Further, some subjects suggested that they may have curtailed exercise in the cold due to motivational factors, thus making it difficult to ascertain a difference between euhydrated (normally hydrated) and hypohydrated (less than normally hydrated) states. One physiological possibility for why hypohydration affected performance in temperate but not cold environments relates to circulatory changes associated with cold exposure.
Readers of The Jungle Marathon may recall that, as a result of hypohydration, there is a decrease in the blood's plasma volume, which means that the heart must beat faster to shift the remaining blood around the body. This means that for a given exercise workload the heart rate is higher (or for a given heart rate the workload is lower), and overall an individual reaches exhaustion sooner due to that hypohydrated state.
In the cold the body does tend to reduce its blood volume, to keep blood centralised to the core and away from the periphery where it would be cooled by circulating close to the outside air. However, it would seem that if hypohydration is induced, there is still sufficient blood moving around the core to preserve stroke volume (the amount of blood pumped by the heart in each beat) and therefore heart rate is not affected.
A study by Kenefick et al. (2004), found that subjects exposed to the cold, whether euhydrated or hypohydrated, were less thirsty in either condition compared to when in a temperate environment. Importantly, despite increasing osmolarity of the blood in the hypohydrated state, thirst mechanisms were only effective in the temperate conditions, suggesting that in the cold the body's normal mechanisms to correct hyperosmolarity were impaired.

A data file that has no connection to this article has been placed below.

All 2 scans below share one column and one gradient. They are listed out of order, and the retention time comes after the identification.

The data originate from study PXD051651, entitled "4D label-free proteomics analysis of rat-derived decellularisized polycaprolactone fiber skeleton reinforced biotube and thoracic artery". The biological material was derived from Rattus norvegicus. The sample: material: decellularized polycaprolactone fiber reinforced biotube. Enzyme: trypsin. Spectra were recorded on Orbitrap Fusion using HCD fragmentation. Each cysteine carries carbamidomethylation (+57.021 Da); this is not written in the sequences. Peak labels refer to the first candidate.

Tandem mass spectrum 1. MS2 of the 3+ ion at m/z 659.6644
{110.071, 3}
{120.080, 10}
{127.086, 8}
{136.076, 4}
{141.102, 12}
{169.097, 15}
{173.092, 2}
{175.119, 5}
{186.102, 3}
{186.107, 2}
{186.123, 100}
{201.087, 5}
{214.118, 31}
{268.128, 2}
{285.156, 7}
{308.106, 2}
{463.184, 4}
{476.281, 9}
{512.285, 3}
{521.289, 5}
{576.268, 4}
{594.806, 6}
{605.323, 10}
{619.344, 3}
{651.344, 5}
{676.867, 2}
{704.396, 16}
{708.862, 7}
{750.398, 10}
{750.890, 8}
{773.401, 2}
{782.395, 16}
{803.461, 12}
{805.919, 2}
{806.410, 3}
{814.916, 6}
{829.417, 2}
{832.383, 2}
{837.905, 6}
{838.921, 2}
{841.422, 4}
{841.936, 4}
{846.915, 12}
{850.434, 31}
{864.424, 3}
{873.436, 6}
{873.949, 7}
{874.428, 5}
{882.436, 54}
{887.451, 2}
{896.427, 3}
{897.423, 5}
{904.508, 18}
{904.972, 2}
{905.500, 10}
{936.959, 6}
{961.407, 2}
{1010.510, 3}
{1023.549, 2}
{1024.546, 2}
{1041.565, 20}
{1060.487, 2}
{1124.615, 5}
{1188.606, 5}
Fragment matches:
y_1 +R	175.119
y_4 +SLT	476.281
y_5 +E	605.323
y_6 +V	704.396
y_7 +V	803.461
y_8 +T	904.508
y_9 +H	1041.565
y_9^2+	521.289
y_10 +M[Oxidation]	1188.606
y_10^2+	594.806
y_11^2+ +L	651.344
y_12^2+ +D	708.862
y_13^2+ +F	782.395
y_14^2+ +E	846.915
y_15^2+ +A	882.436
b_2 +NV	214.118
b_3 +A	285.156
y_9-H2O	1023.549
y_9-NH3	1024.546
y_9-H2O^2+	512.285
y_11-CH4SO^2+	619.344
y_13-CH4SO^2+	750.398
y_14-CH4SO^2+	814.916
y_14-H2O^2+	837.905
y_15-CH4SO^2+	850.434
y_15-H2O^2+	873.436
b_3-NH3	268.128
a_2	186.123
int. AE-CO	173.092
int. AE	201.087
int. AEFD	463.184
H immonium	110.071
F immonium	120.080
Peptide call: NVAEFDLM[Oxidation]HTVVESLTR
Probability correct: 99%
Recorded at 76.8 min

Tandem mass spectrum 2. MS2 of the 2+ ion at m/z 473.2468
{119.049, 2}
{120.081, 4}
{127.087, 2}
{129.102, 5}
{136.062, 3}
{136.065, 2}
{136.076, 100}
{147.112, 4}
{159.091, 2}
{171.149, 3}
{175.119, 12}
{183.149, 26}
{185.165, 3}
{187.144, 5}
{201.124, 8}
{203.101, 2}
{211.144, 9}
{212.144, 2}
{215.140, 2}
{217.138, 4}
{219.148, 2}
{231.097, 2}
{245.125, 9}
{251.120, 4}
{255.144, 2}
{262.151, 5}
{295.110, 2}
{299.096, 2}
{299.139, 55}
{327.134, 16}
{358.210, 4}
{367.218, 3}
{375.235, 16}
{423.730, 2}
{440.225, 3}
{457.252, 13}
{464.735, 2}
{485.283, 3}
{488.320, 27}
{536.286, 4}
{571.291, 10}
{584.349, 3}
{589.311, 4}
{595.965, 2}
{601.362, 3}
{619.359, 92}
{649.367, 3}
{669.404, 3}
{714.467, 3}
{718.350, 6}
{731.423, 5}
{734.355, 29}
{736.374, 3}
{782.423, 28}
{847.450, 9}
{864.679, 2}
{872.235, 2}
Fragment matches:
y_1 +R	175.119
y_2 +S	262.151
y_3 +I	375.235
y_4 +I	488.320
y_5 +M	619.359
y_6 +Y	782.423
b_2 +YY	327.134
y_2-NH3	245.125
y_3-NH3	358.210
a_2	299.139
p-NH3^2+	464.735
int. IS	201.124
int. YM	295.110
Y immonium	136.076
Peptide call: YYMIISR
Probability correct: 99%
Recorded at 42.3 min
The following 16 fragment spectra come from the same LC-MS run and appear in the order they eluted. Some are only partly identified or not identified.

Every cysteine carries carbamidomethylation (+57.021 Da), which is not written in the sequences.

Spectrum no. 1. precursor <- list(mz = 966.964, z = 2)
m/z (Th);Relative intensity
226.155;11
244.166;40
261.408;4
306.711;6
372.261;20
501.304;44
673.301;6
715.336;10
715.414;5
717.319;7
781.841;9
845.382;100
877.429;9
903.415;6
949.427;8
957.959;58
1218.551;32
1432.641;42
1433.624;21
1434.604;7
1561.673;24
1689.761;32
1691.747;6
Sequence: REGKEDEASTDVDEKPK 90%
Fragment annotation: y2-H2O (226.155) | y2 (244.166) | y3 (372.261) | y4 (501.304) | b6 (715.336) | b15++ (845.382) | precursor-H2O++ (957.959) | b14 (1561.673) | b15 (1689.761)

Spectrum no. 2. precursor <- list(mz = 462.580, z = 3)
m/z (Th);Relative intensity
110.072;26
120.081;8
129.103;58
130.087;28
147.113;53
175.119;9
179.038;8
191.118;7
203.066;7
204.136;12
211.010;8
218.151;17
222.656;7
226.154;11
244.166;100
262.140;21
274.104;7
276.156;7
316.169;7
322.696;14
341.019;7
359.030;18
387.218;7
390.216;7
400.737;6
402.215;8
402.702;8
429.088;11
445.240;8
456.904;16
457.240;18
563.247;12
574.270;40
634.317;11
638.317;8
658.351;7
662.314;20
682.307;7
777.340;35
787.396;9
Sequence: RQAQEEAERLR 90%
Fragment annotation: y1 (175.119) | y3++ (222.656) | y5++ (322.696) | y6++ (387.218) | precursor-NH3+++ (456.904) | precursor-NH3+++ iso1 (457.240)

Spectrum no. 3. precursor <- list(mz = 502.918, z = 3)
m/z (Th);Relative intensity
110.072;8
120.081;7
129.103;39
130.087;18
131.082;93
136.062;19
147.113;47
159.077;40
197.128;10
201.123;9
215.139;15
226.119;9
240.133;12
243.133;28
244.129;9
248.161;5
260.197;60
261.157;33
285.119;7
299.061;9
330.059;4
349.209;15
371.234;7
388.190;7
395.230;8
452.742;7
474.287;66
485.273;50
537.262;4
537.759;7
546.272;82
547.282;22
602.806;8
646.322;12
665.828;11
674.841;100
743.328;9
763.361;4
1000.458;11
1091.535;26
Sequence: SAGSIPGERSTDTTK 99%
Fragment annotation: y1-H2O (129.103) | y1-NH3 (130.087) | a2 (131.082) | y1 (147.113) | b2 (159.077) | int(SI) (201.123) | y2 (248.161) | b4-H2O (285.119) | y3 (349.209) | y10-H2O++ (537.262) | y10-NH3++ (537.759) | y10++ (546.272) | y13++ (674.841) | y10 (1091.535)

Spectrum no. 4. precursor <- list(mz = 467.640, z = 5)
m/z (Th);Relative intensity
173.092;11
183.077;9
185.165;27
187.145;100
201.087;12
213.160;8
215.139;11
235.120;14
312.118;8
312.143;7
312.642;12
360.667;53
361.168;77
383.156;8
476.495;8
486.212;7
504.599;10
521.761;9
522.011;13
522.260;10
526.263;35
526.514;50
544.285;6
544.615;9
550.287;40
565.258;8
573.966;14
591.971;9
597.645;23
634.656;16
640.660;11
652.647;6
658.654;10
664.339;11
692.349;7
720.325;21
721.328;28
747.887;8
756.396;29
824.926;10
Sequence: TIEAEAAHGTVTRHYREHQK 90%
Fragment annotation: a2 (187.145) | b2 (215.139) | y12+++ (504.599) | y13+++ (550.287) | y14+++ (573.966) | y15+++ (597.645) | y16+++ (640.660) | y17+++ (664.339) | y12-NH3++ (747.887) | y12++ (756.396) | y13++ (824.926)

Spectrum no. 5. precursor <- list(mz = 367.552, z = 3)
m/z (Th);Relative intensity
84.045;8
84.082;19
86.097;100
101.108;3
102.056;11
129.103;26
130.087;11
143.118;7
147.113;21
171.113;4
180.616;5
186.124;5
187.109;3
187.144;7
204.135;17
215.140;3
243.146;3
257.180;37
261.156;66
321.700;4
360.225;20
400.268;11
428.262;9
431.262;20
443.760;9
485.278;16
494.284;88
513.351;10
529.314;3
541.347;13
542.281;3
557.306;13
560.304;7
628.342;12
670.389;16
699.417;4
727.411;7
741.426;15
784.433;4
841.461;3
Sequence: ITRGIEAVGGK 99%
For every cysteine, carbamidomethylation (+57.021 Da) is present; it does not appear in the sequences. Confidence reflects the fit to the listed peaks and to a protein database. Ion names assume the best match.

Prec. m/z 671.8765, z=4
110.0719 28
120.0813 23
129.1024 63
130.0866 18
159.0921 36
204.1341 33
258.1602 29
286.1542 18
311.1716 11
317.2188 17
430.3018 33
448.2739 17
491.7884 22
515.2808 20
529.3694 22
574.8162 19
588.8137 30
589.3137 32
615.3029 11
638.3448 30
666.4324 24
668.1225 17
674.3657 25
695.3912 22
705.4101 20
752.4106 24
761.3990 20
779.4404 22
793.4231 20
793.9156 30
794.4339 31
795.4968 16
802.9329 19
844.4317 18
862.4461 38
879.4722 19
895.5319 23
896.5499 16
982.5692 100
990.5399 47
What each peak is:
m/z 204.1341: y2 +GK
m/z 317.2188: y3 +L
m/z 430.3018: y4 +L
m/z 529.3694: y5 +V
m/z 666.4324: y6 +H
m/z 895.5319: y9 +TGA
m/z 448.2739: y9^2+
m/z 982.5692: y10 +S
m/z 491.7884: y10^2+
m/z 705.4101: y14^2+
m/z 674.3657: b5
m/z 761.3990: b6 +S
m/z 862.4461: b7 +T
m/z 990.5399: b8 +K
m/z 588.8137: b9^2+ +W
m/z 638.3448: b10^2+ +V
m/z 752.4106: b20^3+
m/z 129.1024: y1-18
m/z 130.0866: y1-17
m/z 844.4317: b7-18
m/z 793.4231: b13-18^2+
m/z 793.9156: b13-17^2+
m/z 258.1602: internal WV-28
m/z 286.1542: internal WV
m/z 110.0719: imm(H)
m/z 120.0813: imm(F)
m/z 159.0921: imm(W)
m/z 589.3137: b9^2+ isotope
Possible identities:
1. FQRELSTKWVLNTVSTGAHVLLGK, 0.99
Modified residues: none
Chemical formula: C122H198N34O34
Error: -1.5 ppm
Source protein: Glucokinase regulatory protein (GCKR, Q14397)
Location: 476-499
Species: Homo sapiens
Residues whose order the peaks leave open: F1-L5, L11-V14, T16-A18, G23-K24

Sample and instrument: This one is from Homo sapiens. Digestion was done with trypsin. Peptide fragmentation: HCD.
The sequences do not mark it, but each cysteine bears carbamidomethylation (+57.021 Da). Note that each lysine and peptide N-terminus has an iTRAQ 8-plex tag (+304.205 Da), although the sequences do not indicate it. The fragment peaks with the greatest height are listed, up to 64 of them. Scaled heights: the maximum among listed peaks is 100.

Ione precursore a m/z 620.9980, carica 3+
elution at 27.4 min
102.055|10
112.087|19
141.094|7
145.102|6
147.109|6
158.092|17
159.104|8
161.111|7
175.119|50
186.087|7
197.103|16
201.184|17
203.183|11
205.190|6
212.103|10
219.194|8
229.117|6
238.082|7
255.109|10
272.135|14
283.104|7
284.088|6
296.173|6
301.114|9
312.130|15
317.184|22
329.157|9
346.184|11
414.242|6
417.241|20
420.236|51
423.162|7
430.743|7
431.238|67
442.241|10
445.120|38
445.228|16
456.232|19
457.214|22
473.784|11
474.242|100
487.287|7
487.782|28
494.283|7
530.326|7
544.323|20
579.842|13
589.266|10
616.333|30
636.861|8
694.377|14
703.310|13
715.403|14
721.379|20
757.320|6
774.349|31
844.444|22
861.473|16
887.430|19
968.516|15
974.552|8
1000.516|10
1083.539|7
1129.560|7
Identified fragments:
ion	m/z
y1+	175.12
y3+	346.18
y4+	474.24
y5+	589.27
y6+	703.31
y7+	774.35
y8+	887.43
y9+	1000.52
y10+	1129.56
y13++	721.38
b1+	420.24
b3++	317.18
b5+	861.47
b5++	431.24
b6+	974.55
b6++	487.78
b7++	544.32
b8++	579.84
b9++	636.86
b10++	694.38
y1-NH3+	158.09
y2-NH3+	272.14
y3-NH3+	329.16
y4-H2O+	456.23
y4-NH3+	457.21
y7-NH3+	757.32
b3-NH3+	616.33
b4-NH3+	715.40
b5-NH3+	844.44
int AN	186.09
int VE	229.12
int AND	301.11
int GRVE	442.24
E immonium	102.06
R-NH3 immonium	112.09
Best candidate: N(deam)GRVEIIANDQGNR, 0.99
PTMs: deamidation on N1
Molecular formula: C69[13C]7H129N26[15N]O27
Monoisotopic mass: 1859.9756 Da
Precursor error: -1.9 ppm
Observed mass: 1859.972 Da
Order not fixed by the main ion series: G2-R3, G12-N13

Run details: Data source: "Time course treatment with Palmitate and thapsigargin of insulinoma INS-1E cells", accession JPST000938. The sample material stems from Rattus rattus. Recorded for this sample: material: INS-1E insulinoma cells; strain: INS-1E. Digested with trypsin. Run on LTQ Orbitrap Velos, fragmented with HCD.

The kidneys are responsible for maintaining blood volume and osmolarity. If volume is too low, or osmolarity too high, then less water is excreted in urine, causing the urine to be more concentrated as the body still has to eliminate waste products. This occurs partly due to antidiuretic hormone (ADH), and as its levels rise, so the kidneys return more water to the blood. Kenefick et al. (2004), reported that levels of this hormone were not increased due to rising osmolarity as they would be in temperate conditions.
Thus, not only is the body less thirsty when exercising in the cold, compared with temperate conditions, but the internal mechanisms for maintaining blood homeostasis are inhibited as well. Whilst a single study can seldom be used to infer real-life consequences of similar conditions in the field, this certainly warrants further investigation. Kenefick's study involved exposure to the cold for a total of two and a half hours, so it is difficult to know what might occur following several hours, or even days, of continued exposure.
What we can take, however, is that exercise performance is likely to be reduced following several hours of exposure to the cold, and individuals are less likely to be aware of increasing hypohydration. Furthermore, it is possible that the body is less likely to correct hyperosmolarity, meaning that a more conscious control of electrolyte balance is vitally important.
If an individual is urinating frequently, and that urine is clear, then this would normally be a good indication of being euhydrated. However, in the cold it is possible that blood electrolyte levels might actually be going awry, despite typical indications that all is well. Because of this, it might be preferable to limit electrolyte intake to less than would be consumed in warmer climates. This conclusion, however, is tenuous and the matter requires further investigation.
It may be that electrolytes contained in foods are sufficient to maintain adequate levels, provided the individual is consuming sufficient quantities of water. The correct balance of water and electrolytes required for optimal hydration and health will no doubt be affected by the intensity of activity, the duration of exposure to the cold, and general dietary electrolyte intakes.